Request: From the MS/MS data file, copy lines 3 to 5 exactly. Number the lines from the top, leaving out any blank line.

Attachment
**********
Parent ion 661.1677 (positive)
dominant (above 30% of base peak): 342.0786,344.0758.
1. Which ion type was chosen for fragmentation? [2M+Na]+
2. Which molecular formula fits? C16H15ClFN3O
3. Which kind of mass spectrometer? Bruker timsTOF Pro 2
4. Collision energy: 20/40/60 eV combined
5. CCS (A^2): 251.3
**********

1. Which ion type was chosen for fragmentation? [2M+Na]+
2. Which molecular formula fits? C16H15ClFN3O
3. Which kind of mass spectrometer? Bruker timsTOF Pro 2